Former WorldCom Chief Executive Bernard Ebbers masterminded a $5 billion scheme to falsify the company's bottom line because he cared more...
NEW YORK — Former WorldCom Chief Executive Bernard Ebbers masterminded a $5 billion scheme to falsify the company’s bottom line because he cared more about protecting his personal fortune than being honest with shareholders, Assistant U.S. Attorney William Johnson told the jury yesterday at Ebbers’ fraud trial.
“Money, power and pressure corrupted Bernard Ebbers to commit fraud on a billion-dollar scale,” Johnson said in closing arguments. “WorldCom had truly become WorldCon.”
Prosecutors have charged Ebbers with securities fraud, making false filings to the Securities and Exchange Commission and conspiring with former finance chief Scott Sullivan to boost the Mississippi-based telecommunication giant’s earnings by hiding operating expenses and making unannounced changes to the way it recorded revenue.
Most Read Stories
- Arrest of black teen in Wallingford sets off social-media storm
- Huskies not only should be in playoffs, they should be in Fiesta Bowl
- An earthquake worse than the 'Big One'? Shattered New Zealand city shows danger of Seattle's fault | Seismic Neglect WATCH
- Fancy a weekend jaunt? Seattle, Portland booms put I-5 drivers in a jam | FYI Guy
- College Football Playoff selection show: How to watch where the Huskies are ranked
Investors lost billions when WorldCom filed for bankruptcy in July 2002. The company now does business as MCI.
Ebbers said on the stand he knew nothing of the fraud. His attorney Reid Weingarten contends that Sullivan concocted the scheme with his underlings and is now falsely accusing Ebbers to reduce his own prison time. Weingarten will address his closing arguments to the 12 jurors and two alternates today.
In his three-and-a-half-hour summation, Johnson focused heavily on Ebbers’ financial motive to falsify WorldCom’s results and on his reputation as a demanding boss who kept an eagle eye on the company’s expenses.
Falling stock prices
It was no coincidence, Johnson said, that the conspiracy began in October 2000, shortly after Ebbers’ bank started calling in his personal loans because of the company’s falling stock price.
“Ebbers faced a choice of admitting WorldCom’s financial position or lying to cover it up, but the truth would have wiped him out,” Johnson said. “He chose to commit a crime.”
Johnson ridiculed Ebbers’ testimony that he did not notice entries in monthly budget reports that showed key operating expenses — called line costs — fluctuating by $600 million in a single month, calling it the “aw shucks, I’m just not that sophisticated defense.”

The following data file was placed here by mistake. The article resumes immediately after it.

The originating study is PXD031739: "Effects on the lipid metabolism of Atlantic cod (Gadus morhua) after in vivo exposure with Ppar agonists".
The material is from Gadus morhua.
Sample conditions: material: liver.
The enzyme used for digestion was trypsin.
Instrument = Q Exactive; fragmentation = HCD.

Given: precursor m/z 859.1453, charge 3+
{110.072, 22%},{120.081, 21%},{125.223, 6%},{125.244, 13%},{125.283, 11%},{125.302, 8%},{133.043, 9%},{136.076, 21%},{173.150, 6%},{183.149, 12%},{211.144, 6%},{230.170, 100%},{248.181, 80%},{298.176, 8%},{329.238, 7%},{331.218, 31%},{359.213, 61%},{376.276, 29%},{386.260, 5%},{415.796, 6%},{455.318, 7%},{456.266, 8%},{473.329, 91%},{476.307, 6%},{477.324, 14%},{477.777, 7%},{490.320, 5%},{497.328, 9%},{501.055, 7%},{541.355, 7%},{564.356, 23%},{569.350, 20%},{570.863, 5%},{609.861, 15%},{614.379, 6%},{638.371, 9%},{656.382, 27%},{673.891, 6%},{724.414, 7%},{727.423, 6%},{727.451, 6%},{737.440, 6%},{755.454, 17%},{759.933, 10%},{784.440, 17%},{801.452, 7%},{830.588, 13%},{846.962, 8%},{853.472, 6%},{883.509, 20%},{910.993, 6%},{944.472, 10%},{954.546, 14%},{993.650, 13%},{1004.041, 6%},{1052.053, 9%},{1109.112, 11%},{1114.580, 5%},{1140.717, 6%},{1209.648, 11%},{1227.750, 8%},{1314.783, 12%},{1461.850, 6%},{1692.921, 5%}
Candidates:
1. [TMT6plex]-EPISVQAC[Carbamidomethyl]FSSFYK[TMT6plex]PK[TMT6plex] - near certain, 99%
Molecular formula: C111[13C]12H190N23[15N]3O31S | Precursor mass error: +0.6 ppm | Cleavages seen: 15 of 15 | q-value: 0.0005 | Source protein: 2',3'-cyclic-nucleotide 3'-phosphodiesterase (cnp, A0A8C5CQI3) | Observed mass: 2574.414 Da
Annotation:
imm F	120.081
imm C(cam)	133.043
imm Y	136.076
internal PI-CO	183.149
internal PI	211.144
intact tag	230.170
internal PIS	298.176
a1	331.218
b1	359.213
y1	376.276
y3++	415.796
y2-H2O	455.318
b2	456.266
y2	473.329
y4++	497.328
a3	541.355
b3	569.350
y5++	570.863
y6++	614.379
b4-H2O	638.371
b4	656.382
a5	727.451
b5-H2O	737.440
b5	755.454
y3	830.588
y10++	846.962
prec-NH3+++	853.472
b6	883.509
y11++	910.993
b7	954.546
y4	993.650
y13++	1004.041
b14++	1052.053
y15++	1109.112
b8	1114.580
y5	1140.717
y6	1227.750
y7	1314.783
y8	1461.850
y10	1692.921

“He treated you no better than he treated the ordinary investors and shareholders in WorldCom,” Johnson told the jury. “He lied right to your face. It insults your intelligence that Ebbers could have built this company up from nothing in 10 years and still be clueless about its financial performance.”
Johnson declared, “There is a paper trail in this case that stretches nearly all the way back to Mississippi,” but the government did not introduce a single document that clearly linked Ebbers to the line-cost fraud at the heart of the case.
Johnson gave jurors a “top 10 list” of reasons why Ebbers is guilty. Number one on the list was Sullivan, who testified that there were no witnesses to the conversations in which he told Ebbers he was committing fraud.
Four other events Johnson cited incriminated Ebbers primarily based on Sullivan’s testimony. Among those items: Sullivan’s assertions that Ebbers called off merger talks with Verizon because he feared Verizon officials would uncover the fraud and that Ebbers wanted the company’s main monthly budget report altered to omit line costs.
Other witnesses testified that the merger talks stalled and the reports were changed but did not link the developments to Ebbers’ knowledge of fraud.
The defense had hammered away at Sullivan during the trial, highlighting his previous use of cocaine and marijuana and his admitted past lies about the fraud. Johnson reminded jurors they are not required to like him.
“You may frankly be appalled at what Scott Sullivan did,” he said. “All you’re being asked to do is believe him.”
The defense rested its case earlier yesterday after calling four witnesses over five days of testimony, none more important than Ebbers, who testified he learned about the massive fraud only after he resigned from WorldCom in 2002.
Johnson’s comments on Sullivan and information on the defense resting its case provided by The Associated Press.